Russel: The other thing is what things should pipeliners know about the challenges that the regulator, the permitter is up against? What are their challenges? What are they struggling with? What are the things that they’re having to deal with that we as pipeliners probably have no sensitivity, or understanding, or experience with?
Michael: It is trying to work that balance, is how do I protect aquatic resources while also allowing some construction to go on into the wetlands. That balance is always tough. A lot of discussion is, will I avoid wetlands totally?
The first thing you’re looking at from a regulator’s point of view is, how do I get this guy not to go through the water? If you can go 10 miles to the east and miss a creek, that’s a heck of a lot better. From a pipeliner’s perspective, 10 miles to the east costs me another $1 million. It’s like, “OK, so I’m working the avoid piece.”
Then the discussion of, OK, if you can avoid it, then how can you minimize it? Your initial draft on how you’re going to put your pipeline in may have a larger impact on aquatic resources. The regulator is going to try and help you minimize the impacts on the aquatic piece.
Finally is how to mitigate any of the impacts that you have. That’s always a challenge. Is it high-value wetlands, or low-value wetlands? How should you mitigate it is always a discussion that goes on between the pipeliner and the regulators, and what’s an adequate amount for mitigation?
The other thing that’s a challenge to the regulator is things change. You’re putting this information out on public notice. Everybody’s commenting on your particular impacts to aquatic resources. It may be something new that you hadn’t seen or maybe there are new endangered species that you didn’t know.
You have to go back to the applicant and say, “Hey, here are some changes that weren’t in place when I had the pre-application survey with you. Here are the changes, and you need to respond to them.” In a lot of cases, that’s a tough conversation to have, is “I’ve given you everything you want,” and it’s like, “Yeah, but things have changed.”
That impacts costs, as well as schedule, and certainly, pipeliners don’t like that.
Russel: That reminds me of some conversations I had when I was working as a civil engineer in the Air Force. There are things that come down from on high that are directives and you don’t have any leverage at all around those directives if you’re in that position. You just don’t.
Michael: Right. If there’s a new endangered species that’s come up in a particular area, as a federal guy, you’ve got to protect those endangered species. Having the applicant go back and look at that is always a challenge.
Russel: I’ll bet. I can only imagine. In your personal experience, what have been some of the better experiences you have had around these projects and efforts?
Michael: The better ones are just as I mentioned. The applicant comes in and does a good pre-application review, goes away and gets that information timely, and then submits it to you so that you can do a public notice review and then work through the mitigation process. There are some projects that are like that. Many are more of a challenge.
The Corps has a number of different permits. There’s a nationwide permit that is a pretty quick process for a nationwide permit. We have general permits that if you meet the criteria that’s in this general permit, you can just go ahead and start working, consider yourself, you have a permit.
Then there’s the individual permit, which is pretty much what we’ve been talking about, which is more complex work in aquatic resources. That needs an individual permit.
Russel: This is one of those conversations where the more I have the conversation, the more I realize how little I know.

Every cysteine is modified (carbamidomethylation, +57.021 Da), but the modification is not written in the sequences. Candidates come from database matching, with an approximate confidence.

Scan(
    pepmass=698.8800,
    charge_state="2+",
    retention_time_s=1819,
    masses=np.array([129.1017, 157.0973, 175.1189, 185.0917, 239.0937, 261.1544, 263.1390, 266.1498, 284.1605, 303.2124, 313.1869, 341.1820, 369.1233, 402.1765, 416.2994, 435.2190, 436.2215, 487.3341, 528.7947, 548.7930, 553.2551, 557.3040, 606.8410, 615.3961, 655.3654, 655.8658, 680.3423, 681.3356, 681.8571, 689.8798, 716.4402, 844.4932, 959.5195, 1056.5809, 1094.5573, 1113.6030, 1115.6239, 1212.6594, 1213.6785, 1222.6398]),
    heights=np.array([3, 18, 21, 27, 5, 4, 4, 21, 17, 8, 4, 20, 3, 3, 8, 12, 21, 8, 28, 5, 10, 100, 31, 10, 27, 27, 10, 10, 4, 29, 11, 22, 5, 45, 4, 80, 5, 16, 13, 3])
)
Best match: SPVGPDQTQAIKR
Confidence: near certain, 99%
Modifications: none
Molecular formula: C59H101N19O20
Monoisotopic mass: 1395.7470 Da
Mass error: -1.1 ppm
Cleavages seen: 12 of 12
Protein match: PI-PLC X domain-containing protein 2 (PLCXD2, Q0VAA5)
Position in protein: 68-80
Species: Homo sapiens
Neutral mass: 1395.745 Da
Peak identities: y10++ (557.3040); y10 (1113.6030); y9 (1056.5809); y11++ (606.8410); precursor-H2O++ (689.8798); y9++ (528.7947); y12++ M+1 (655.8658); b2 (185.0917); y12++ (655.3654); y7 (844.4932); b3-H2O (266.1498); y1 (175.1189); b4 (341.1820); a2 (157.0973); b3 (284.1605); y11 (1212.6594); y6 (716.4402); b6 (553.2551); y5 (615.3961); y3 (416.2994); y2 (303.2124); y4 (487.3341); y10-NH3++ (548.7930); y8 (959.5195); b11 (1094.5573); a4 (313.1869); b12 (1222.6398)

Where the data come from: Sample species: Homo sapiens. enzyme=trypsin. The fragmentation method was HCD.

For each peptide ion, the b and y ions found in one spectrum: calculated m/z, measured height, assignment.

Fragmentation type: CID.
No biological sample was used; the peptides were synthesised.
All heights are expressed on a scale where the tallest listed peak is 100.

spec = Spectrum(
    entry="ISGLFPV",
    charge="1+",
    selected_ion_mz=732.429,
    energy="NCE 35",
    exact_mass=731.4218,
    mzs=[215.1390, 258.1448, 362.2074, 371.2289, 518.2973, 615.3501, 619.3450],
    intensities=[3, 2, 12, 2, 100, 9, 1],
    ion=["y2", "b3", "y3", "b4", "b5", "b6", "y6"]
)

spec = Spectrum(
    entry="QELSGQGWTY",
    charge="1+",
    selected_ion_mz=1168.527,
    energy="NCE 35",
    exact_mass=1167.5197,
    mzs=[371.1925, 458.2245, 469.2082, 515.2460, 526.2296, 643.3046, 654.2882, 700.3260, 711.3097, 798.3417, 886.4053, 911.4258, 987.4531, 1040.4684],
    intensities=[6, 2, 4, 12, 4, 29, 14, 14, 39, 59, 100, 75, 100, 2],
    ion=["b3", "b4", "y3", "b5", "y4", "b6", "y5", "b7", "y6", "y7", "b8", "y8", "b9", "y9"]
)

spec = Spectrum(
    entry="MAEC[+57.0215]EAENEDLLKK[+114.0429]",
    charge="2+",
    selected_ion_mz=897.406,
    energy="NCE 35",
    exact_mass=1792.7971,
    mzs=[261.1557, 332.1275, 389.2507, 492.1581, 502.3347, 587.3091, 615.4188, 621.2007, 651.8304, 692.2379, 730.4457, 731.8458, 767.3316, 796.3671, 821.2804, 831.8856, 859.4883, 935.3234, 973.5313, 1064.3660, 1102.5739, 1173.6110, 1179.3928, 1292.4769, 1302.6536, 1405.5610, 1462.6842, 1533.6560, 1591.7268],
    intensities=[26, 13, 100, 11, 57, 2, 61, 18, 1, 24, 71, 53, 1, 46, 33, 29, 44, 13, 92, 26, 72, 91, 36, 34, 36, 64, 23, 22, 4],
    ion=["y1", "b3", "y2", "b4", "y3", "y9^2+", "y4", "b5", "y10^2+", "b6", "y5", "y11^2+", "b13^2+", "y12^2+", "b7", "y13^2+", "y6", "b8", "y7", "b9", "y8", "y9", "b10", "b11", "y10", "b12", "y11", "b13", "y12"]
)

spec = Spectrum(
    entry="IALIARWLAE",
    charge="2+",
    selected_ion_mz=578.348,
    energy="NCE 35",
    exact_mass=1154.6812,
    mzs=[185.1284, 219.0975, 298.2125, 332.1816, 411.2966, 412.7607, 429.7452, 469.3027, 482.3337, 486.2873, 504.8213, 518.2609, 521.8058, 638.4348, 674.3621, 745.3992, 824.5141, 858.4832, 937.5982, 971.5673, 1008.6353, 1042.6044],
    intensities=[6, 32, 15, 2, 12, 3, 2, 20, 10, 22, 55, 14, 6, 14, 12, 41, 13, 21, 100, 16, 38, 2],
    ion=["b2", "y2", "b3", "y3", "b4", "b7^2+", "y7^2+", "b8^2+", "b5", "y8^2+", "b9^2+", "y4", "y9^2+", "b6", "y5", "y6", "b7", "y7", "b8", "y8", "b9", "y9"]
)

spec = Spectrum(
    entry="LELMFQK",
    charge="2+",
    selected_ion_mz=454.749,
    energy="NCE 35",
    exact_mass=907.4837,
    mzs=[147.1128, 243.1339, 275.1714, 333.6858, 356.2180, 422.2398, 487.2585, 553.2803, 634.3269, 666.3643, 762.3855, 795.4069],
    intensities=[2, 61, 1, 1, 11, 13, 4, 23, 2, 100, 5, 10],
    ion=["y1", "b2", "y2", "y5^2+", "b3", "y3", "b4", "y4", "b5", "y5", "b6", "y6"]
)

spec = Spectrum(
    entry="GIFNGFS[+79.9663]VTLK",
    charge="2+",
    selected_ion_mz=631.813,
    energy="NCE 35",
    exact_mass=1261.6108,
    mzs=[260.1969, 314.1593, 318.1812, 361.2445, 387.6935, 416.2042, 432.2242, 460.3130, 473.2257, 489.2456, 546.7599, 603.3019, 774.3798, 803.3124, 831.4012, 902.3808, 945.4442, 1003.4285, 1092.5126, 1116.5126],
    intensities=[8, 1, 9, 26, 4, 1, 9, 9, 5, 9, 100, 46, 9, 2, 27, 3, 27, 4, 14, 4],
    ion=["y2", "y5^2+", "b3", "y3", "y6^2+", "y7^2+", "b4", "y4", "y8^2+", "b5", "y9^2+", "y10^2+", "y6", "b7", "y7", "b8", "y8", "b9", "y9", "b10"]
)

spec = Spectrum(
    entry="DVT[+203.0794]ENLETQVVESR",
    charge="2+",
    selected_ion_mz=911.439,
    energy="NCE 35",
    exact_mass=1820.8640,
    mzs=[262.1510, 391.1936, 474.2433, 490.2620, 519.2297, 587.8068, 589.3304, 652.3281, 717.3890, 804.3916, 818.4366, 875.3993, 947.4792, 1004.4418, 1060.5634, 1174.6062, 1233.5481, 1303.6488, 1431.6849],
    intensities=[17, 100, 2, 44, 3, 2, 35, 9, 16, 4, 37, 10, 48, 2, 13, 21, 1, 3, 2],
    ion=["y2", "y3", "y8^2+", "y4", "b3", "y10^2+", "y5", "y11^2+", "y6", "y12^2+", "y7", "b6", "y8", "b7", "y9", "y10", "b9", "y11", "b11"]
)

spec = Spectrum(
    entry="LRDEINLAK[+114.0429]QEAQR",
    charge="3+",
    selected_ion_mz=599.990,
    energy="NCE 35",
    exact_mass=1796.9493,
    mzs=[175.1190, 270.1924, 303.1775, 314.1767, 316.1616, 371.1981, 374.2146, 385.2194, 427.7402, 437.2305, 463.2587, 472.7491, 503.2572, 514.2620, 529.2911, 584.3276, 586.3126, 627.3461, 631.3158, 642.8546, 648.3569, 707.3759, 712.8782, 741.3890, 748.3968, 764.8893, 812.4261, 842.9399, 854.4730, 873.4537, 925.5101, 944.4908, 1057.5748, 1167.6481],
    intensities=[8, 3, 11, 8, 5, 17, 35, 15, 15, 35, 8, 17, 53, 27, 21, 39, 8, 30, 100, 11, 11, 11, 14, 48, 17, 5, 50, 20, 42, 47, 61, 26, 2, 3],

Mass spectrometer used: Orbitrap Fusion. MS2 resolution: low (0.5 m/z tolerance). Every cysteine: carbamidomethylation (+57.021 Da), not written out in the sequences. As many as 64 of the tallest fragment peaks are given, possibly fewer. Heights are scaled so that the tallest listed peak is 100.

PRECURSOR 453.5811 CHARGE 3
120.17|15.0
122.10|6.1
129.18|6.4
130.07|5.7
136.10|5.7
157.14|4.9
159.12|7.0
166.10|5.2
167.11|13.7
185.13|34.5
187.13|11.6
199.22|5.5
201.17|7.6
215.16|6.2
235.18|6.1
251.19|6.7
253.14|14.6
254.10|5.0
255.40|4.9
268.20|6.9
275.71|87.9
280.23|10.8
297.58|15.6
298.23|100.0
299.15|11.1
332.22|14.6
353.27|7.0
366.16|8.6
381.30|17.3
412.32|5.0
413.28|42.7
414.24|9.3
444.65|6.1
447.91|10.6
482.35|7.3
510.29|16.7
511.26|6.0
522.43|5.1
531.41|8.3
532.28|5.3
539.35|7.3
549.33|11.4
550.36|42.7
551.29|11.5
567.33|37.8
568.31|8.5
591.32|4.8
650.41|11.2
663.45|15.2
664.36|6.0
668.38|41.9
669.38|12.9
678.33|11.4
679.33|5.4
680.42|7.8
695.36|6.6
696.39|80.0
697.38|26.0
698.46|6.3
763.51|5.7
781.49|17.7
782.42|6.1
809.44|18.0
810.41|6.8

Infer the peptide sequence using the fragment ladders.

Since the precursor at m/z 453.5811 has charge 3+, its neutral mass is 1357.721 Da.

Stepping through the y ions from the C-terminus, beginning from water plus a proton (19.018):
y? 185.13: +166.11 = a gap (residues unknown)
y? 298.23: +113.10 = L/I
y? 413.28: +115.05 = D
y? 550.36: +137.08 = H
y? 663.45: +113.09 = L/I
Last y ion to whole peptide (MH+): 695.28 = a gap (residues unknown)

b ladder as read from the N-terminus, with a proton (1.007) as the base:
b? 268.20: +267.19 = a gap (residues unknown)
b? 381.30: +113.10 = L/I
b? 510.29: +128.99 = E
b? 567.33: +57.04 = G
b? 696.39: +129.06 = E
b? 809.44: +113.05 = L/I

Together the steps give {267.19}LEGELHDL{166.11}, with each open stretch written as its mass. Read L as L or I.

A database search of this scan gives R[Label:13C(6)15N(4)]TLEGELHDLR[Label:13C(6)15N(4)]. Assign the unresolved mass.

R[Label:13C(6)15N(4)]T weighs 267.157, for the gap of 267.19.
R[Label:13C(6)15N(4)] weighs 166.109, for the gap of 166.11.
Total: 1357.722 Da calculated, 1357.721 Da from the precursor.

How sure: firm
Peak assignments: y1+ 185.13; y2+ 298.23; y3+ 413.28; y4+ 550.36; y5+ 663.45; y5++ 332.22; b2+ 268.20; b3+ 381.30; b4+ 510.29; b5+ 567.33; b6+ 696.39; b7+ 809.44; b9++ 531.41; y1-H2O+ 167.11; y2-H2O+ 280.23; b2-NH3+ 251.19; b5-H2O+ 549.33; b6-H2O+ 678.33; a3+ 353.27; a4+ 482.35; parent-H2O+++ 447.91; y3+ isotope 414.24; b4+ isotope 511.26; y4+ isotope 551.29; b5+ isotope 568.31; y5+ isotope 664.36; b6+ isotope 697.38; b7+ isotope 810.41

Michael: It is certainly a challenge. Certainly, as I’ve worked with pipeliners over many years, in a lot of cases, they have to go through multiple districts and divisions or offices.
As they go from, I don’t know, San Francisco to Sacramento to LA, three different districts, you got three different ways of being managed, the regulator wants the information in a different way, and things of that sort.
Over time, working with linear infrastructures, like highways and pipelines, the Corps has come up with, “Well, let’s put one guy in one district in charge and he’ll be the coordinating process so that the pipeliner or the Department of Transportation doesn’t have to go through three, four, or five different districts, or two or three divisions,” so trying to make it simpler.
Russel: That’s one of the things that pipeliners are looking at, is rather than trying to do these massive hundreds and hundreds, if not thousands, of mile projects, it’s often better to do it incrementally.
There’s complexities with this, particularly if you’re trying to create a whole new capacity in terms of a whole new direction or route for the product you’re trying to move. It’s easier to get a smaller permit than a bigger permit, I guess, is what I’m trying to say.
Michael: It is, but that’s also a challenge as well. If it’s going to be an incremental project, the Corps cannot give incremental permits.
If you know you’re going 500 miles and you get a 10-mile permit, people are going to start scratching their heads, saying, “Hey, he’s going to cross 12 more water areas, and he’s only putting in 5 now.” You really can’t give a permit for one, if he’s going 500, you’ve got to look at all the impacts throughout that piece.
Some miners are looking for a permit. They say, “Well, we’re only going to build a small mine publicly,” and then privately, there’s documents that show that they’re really going to grow the mine fourfold. As soon as the Corps finds that out, it needs to stop the permit process and you either go for the full one or you’re not being truthful.
Russel: I’m a novice with all of this. Why would that be?
Michael: From an environmentalist’s point of view, he’s saying he’s going to have these impacts over 500 miles. Yes, he’s only going to do the 10-mile impact here, but you really need to look at the full impact to the aquatic resource. If you’re looking at it just incrementally, you’re not looking at the full impact.